AN INTRODUCTION TO THE TRUST
By 1880 over half the world's steamships flew the British flag. Between 1892 and 1894 British yards produced more than four-fifths of the world's commercial tonnage. Many of these ships were built at the Thames Ironworks and Shipbuilding Company Ltd at Blackwall.
Its origins lay back in 1837 in the form of Ditchburn and Mare founded by shipwright Thomas Ditchburn and naval architect Charles Mare in Deptford but moving north of the river in 1838 and expanding rapidly, building small iron paddle steamers, among the first to do so in the area. By 1840 they were building vessels of over 300 tons. They were beginning to gain Admiralty work in this period including HMS Recruit and also built 2 steamships for P&O, Ariel and Erin.
Ditchburn retired in 1847 and the business renamed as C.J, Mare and Company. Due to growth the company bought land at the mouth of the River Lea and the established location of TI was born. This enabled ships of of over 4000 tons. However despite ample work the business was threatened with bankruptcy in 1855 the reasons for which were somewhat murky.
The company was saved by Peter Rolt, Mare’s father-in-law transferring the assets into a new company Thames Ironworks and Shipbuilding and Engineering Company in 1857. It was the biggest shipbuilder on the Thames with slips directly onto the Thames enabling it to build ships by 1863 of well over 10000 tons.
The Thames Ironworks was the most important shipbuilding business on the Thames and one of the biggest private shipbuilders in the country.
Thames Ironworks built several of the biggest and most famous vessels of the time including HMS Warrior the the first iron warship that is now viewable in Portsmouth. It was one of the largest employers in east London with some 6000 workers and it survived until 1912 when it finally succumbed to competition from northern shipyards which rendered the Thames-side shipbuilding industry unprofitable under modern conditions.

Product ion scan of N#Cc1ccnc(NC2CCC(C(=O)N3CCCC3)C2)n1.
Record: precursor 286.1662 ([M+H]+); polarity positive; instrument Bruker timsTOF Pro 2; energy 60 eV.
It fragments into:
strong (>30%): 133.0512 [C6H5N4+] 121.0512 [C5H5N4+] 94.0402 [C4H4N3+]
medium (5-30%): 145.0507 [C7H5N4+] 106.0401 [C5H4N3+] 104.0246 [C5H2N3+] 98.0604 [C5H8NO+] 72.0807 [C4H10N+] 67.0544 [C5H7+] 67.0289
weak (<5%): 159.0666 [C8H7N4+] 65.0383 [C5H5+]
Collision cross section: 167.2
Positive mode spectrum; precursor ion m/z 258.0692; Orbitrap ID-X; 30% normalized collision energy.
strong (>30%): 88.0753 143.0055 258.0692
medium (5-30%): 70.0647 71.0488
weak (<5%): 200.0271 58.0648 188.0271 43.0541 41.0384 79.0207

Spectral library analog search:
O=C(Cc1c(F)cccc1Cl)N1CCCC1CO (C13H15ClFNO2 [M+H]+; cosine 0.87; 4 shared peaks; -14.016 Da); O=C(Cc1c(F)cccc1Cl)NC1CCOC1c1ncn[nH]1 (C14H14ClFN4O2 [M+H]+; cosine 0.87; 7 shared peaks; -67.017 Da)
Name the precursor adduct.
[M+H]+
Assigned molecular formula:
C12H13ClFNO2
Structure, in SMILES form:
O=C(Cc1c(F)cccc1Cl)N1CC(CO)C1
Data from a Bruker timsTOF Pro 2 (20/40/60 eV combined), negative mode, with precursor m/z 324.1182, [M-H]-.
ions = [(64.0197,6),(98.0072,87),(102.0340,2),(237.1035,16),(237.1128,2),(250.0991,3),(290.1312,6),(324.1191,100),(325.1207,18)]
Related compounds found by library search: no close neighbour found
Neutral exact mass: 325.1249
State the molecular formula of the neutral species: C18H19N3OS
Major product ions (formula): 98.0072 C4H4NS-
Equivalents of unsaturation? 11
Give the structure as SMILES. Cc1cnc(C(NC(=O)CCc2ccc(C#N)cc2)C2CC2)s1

Thames Ironworks didn’t just build and repair ships however it also supplied iron and similar products for a whole range of uses including iron for the roof of Fenchurch Street station and much of the iron used by Brunel in his bridges Including the Albert Bridge over the Tamar. Other include Westminster and Hammersmith Bridges. Their ironwork was also used in the building the Alexander Palace and the Blackwall Tunnel. It also built and fitted the cable gear to the Store Nordiske (1), used for cable laying in the Far East. Overall the company was involved in Civil Engineering, Electrical Engineering and Marine Engines too. It had 6 distinct departments by 1899 being shipbuilding, Boat building, Civil Engineering, Cranes, Switches/Drills/Marine/Aero Engines and Motor Vehicles.
Crossrail have been working on the original Ironworks site in Canning Town and have recovered lots of material that could potentially be used for building a visitor centre for the Trust. There is constantly updating information about this on the Crossrail site.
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SOME NOTABLE TI VESSELS
HMS Trident 1845 (D&M)
HMS Recruit 1846 (Iron Brig)
PS Vladimir (Russian War Steamship)
Argo 1853 (First steamship to circumnavigate globe)
HMS Warrior 1860 (First all iron warship)
Yavari/Yapura 1862 (First modular ships sent to Peru for assembly)
HMS Minotaur 1863 (Broadside ironclad)
Victoria 1863 (Frigate)
Anglia 1866 (Iron paddle tug)
HMS Waterwitch 1866 (experimental Jet propelled ironclad)
SMS König Wilhelm 1869
HMS Magdala 1870 (Monitor. Bombay guardship, steam only)
Fox 1877 (iron tug)
HMS Linnet 1880
Canada 1880 (Screw Tug)
HMS Benbow 1885
HMS Sans Pareil 1887 (Victoria Class Battleship)
SS Robin 1890 (Coaster)
IJN Fuji 1896 (1st Japanese Battleship)
IJN Shikishima 1898 (Japanese Battleship)
HMS Albion 1898
HMS Cornwallis 1901 (First Class Battleship)
HMS Black Prince 1904 (sunk at Jutland)
JC Madge RNLI 1904 (Sheringham Lifeboat)
Helen Smitten RNLI 1910 (St Abbs Lifeboat- our first lifeboat restoration)
HMS Nautilus 1910 (later HMS Grampus)
HMS Thunderer 1911 (1st TI “Dreadnought’ andl last major warship)